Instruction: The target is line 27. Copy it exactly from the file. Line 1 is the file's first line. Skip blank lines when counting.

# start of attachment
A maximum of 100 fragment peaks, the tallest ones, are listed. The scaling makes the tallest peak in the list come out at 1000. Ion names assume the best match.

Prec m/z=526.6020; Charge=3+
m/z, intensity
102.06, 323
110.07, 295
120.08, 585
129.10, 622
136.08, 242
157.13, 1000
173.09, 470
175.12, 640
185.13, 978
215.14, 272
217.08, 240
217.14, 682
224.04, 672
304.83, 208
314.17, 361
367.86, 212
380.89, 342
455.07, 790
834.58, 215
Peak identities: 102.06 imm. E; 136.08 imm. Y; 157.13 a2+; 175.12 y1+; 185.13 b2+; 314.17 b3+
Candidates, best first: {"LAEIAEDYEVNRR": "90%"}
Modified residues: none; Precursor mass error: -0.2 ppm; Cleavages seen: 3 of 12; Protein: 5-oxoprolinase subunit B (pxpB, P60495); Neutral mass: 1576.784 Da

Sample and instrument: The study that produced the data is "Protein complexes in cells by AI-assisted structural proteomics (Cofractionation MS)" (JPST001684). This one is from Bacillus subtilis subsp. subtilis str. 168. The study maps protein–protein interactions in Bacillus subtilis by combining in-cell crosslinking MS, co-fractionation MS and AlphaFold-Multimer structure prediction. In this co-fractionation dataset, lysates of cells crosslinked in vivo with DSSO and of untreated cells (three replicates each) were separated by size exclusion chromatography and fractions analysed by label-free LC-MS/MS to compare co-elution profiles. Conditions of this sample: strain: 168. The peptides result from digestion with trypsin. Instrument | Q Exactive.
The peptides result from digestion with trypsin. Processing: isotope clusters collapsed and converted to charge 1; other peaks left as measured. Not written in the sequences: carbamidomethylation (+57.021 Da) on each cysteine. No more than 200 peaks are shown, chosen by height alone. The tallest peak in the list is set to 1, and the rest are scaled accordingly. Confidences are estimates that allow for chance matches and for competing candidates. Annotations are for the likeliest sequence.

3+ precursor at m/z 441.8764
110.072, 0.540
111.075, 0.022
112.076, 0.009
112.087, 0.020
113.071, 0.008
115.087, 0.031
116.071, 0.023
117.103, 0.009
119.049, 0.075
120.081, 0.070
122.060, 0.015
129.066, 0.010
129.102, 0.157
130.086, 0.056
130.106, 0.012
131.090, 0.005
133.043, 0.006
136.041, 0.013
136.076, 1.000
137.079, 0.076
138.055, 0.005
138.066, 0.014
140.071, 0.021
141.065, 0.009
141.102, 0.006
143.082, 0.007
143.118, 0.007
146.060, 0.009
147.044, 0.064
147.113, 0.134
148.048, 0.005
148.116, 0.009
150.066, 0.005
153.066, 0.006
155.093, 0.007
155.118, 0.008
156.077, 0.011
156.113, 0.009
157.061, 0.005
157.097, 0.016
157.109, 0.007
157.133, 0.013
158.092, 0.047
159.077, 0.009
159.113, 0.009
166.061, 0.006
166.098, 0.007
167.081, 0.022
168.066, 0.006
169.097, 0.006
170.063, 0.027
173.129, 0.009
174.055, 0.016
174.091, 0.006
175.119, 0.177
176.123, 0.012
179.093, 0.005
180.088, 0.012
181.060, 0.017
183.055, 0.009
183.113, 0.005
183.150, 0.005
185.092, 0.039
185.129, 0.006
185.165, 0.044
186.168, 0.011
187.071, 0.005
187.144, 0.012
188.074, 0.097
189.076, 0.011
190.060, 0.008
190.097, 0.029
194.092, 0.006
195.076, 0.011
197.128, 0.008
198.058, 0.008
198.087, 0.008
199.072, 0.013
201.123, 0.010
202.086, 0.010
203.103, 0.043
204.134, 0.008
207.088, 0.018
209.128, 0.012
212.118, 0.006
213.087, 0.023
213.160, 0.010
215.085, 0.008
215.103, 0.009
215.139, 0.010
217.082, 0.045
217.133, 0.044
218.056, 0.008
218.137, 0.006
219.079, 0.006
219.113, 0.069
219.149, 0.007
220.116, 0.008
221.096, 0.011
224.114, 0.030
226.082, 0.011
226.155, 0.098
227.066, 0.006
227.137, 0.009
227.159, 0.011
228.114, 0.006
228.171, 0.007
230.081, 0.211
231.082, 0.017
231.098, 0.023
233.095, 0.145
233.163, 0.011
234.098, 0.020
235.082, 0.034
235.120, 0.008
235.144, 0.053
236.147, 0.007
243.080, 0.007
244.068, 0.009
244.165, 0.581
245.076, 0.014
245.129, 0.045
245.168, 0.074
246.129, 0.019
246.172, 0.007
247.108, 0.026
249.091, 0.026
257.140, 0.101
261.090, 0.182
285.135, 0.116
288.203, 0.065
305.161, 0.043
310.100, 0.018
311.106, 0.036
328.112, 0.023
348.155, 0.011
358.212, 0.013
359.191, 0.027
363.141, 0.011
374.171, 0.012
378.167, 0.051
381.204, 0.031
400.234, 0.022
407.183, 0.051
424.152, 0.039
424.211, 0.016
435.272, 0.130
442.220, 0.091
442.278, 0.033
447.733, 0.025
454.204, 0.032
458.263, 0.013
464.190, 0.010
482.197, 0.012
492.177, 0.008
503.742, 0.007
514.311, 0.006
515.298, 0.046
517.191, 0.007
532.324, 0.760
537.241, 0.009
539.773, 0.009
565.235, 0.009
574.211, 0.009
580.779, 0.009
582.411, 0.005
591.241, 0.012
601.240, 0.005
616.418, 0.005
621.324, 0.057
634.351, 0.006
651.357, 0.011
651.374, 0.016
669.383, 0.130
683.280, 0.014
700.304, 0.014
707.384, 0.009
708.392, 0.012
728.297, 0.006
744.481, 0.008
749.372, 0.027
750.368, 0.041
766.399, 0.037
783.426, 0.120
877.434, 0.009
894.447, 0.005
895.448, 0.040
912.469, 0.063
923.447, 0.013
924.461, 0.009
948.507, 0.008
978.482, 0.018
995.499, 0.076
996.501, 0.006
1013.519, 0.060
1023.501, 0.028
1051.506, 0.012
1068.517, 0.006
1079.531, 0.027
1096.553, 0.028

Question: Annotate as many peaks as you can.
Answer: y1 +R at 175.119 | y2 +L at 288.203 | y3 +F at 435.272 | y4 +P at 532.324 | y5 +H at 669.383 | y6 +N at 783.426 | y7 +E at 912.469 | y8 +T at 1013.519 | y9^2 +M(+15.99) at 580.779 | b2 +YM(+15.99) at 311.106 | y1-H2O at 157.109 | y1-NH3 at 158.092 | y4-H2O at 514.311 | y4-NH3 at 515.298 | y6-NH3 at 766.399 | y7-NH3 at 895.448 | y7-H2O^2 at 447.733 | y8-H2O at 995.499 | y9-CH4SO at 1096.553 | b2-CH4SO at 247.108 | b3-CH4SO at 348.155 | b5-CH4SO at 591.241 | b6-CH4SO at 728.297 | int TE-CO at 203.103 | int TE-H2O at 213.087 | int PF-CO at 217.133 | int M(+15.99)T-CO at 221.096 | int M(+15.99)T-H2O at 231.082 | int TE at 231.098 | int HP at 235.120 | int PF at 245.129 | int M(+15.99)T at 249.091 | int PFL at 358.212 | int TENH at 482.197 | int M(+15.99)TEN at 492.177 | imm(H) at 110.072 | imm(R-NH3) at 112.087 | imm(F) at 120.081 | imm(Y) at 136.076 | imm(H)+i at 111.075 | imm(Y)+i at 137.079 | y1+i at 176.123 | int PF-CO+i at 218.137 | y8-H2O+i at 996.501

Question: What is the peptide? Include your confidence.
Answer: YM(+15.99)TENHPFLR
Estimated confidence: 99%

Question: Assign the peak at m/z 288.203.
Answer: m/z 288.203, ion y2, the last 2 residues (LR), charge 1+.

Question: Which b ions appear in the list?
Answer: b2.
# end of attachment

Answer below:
The peptides result from digestion with trypsin. Processing: isotope clusters collapsed and converted to charge 1; other peaks left as measured. Not written in the sequences: carbamidomethylation (+57.021 Da) on each cysteine. No more than 200 peaks are shown, chosen by height alone. The tallest peak in the list is set to 1, and the rest are scaled accordingly. Confidences are estimates that allow for chance matches and for competing candidates. Annotations are for the likeliest sequence.